C.J. Stroud never envisioned he would play for Ohio State as a kid growing up.
In his younger years, Stroud dreamed of playing college basketball. Even once he decided to pursue a career in football – a decision he made after his eighth-grade football coach told him he had the potential to play in the NFL – the Rancho Cucamonga, California, native thought he’d be playing somewhere on the West Coast like USC, UCLA or another Pac-12 school.
Ultimately, the recruiting process led Stroud to Ohio State, where he’s now the third Buckeye quarterback in the last four years to be a finalist for the Heisman Trophy. And seeing the success Justin Fields and Dwayne Haskins had at Ohio State before him is a big reason why Stroud chose to become a Buckeye two years ago.
“It definitely played a part into it, just honestly seeing young Black quarterbacks go out there and play really well and having intelligence about the game,” Stroud told Eleven Warriors on Wednesday. “I used to go to camps and people would think I played receiver because I was just tall and Black … So just seeing how Ohio State not always has but a majority of the years has had African-American quarterbacks. And I’m really big on my culture. And that’s not a disrespect of any other culture. If you can play, you can play. It doesn’t matter. But I just saw how they treated us, so that really played a part into it.”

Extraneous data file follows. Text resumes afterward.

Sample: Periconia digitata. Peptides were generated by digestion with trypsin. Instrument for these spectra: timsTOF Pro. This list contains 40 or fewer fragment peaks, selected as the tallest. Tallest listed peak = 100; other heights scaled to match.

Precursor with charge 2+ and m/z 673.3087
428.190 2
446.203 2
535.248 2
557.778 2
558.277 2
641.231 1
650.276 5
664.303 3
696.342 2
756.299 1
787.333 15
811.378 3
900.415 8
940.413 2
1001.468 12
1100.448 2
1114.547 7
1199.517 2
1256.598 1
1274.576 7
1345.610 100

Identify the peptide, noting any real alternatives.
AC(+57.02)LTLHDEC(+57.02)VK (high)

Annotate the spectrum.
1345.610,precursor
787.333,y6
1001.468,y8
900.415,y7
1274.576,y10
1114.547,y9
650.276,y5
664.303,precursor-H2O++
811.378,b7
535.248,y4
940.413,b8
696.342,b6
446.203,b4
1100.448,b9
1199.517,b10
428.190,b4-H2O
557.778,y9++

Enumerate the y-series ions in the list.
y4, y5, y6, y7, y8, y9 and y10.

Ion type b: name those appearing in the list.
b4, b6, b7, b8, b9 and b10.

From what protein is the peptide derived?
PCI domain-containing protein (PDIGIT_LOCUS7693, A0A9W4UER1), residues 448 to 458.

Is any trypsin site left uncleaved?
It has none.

While Stroud didn’t anticipate becoming a Buckeye until Ohio State started recruiting him during his senior year of high school, he watched Ohio State games regularly on TV and was inspired by what he saw from Haskins in 2018 and Fields in 2019, when both of them were Heisman finalists. By becoming a Buckeye himself, Stroud believed he would have the potential to follow in their footsteps, though he’s tried to do it in his own way.
“You’ve seen Dwayne, you’ve seen him do what he’s doing when he was here. You’ve seen Justin, what he did when he was here. And then I got to witness it (with Fields) last year. So you definitely want to picture yourself in those shoes,” Stroud said Wednesday. “But I feel like just being a competitor, you have to go do it yourself. You can’t just ride their coattails. So that’s something I’d tried to do is pave my own way, just be myself, play my way. I don’t try to be like Justin or Dwayne. But still learn from those guys, learn from their successes and learn from their mistakes. So those are all things that I took into consideration to come here and then do what I’m doing now.”